A report issued late last month by the Massachusetts Department of Elementary and Secondary Education gave a scathing warning to the Haverhill Public School System: Either shape up or face the state's intervention.
School officials and teachers, however, said they've already begun making corrections and should be on the right in track for the foreseeable future.
"Education is an evolving profession," interim Superintendent James Scully said. "We're dealing with human beings who learn at different rates. Most of our people work hard and most of our parents care."
The report, titled "Haverhill Public Schools Level Three District Review," details several critical deficiencies district-wide in instruction, staffing and organization.
The study was conducted during a visit to the district from May 3 to May 6. The report says the six state staffers spoke with parents, teachers, the administration of former Haverhill Superintendent Raleigh Buchanan, School Committee members and several city employees. The state deemed closer inspection of the district necessary after Haverhill schools failed to make progress for the third year in MCAS scores among certain groups of students.
School districts are classified at "level 3" status if they place among the lowest 20 percent of schools throughout the state in MCAS scores. If a district fails to make progress towards MCAS goals for four years running or places among the lowest 10 percent of the state, it faces a level 4 classification and state intervention.
State investigators found that Haverhill people interviewed complained of "dysfunctional" School Committee meetings, inefficient and overburdened administrators, curriculum plans ignored by educators and lackluster teacher assessments.
Scully said the report does make valid points about the district's failings, but added that since he has taken over as superintendent, most of these failings have either been addressed directly or will continue to improve in time.
"Parents trust us with their children for six hours a day," he said. "Sincerely, we're doing our best."
One of the most often repeated complaints in the report cited the lack of a formal districtwide vision and plan. But on Aug. 18, just one month after Scully's appointment as interim superintendent, the administration issued its "2010-2012 District Improvement Plan" through the district's website. The plan outlines new methods of professional teacher development, amplified monitoring of student progress and a number of proposals for managing the school's shrinking budget.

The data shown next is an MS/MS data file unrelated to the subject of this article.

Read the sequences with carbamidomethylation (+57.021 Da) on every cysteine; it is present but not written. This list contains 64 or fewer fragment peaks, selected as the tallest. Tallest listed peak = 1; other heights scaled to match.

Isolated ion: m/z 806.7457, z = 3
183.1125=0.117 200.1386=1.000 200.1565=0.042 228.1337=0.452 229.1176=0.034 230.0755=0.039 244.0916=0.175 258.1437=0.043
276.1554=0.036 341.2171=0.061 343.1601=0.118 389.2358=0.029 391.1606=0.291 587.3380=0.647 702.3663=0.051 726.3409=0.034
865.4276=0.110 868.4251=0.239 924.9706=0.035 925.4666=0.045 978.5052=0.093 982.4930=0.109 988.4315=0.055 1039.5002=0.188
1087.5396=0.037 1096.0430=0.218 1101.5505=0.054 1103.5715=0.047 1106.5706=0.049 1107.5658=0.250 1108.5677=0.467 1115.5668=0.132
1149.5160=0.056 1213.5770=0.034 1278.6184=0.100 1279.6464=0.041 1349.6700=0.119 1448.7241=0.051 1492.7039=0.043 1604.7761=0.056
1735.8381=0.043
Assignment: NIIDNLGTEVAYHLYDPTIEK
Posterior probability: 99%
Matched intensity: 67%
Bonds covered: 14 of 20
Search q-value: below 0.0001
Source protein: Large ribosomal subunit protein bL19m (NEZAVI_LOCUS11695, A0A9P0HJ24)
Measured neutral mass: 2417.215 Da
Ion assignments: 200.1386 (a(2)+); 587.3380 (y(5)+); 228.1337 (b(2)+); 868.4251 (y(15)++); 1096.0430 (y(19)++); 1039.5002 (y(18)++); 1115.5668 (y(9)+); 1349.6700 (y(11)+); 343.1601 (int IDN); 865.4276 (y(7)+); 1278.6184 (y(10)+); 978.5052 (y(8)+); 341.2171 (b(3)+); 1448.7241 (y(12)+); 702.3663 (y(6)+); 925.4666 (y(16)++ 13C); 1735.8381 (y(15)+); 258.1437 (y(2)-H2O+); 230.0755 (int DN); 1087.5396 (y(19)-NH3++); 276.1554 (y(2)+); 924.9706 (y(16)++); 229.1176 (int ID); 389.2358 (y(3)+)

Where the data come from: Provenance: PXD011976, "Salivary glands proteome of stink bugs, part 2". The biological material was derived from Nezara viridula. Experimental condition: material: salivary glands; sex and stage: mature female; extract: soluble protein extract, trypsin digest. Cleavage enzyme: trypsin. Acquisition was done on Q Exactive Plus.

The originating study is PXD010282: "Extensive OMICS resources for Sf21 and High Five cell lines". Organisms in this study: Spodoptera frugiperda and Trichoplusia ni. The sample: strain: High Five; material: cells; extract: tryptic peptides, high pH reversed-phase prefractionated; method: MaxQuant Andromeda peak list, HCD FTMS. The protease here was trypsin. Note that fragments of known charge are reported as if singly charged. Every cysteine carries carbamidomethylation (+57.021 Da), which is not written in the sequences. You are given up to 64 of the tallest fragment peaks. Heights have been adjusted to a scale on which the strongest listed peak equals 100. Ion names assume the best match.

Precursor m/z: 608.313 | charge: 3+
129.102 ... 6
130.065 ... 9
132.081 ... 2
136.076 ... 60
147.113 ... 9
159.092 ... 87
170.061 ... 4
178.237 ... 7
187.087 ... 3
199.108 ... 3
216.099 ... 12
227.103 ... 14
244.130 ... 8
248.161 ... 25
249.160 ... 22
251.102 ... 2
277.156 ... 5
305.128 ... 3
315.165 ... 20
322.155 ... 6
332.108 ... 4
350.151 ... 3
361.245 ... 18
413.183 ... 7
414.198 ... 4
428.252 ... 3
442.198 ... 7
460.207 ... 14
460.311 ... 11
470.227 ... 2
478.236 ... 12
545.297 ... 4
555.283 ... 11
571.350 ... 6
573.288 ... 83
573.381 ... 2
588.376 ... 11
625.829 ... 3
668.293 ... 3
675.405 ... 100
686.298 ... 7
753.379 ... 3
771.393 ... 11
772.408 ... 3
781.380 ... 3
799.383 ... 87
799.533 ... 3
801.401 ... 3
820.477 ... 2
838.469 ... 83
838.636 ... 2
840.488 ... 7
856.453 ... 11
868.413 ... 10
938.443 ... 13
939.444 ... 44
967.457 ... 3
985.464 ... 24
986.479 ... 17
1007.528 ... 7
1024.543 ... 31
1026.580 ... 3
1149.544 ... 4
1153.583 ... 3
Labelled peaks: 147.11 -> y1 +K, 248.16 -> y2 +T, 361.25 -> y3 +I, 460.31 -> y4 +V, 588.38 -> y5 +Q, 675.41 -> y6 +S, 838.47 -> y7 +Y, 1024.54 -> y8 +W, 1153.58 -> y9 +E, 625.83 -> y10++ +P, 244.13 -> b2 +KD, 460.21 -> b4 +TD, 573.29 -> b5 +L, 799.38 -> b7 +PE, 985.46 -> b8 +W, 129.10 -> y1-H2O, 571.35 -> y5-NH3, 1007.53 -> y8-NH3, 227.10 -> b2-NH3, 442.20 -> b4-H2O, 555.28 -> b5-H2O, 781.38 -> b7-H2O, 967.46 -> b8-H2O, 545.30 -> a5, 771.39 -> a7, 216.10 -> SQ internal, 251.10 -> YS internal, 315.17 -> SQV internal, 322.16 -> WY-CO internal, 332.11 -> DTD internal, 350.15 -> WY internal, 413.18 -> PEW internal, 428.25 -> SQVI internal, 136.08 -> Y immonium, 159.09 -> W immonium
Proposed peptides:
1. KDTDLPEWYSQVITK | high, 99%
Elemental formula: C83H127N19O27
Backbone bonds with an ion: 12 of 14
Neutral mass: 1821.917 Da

Marc Harvey, a history teacher at Haverhill High School and the president of the Haverhill Educators Association, the teachers union, said fixing the district problems will take time and an active investment by Haverhill teachers.
"There needs to be some change," Harvey said. "You can't run from data. Everyone has to take ownership of those failures."
Fortunately, Harvey said, political factors that can influence the quality of a classroom have started dissipating in the last few months.
Harvey feels that since last year's School Committee election, which brought attorney Paul Magliocchetti and retired Tilton School Principal Raymond Sierpina onto the committee.
"The committee has dramatically improved," Harvey said. "They now talk about education."
Harvey said Scully's time as interim superintendent has introduced a "paradigm shift" teachers' morale and actions.
"One of the things Jim (Scully) is attempting to do, to his credit, is create a unified school system," Harvey said. "If he can accomplish that lofty goal, we all benefit. The goal for us in the next year or two is to make sure the system operates whether or not someone is at the top."
The state report does acknowledge several challenges facing the district which justify its poor results such as Haverhill's socioeconomic climate, with more than 40 percent of the district's population considered "low-income" by the state, and a large number of educationally challenged students, such as the 20 percent enrolled in special education programs and the 15 percent who do not speak English as their primary language.
Harvey said focusing on the ways Haverhill has trouble reaching their subgroups ignores the larger picture of successful Haverhill students working towards their future, such as the 23 Advance Placement classes at Haverhill High School.
"We tend to paint things in black or white terms," he said. "It's tragic when people say things are a failure."
Harvey said he and all Haverhill educators are focusing on the goal of becoming a top urban school district in the state.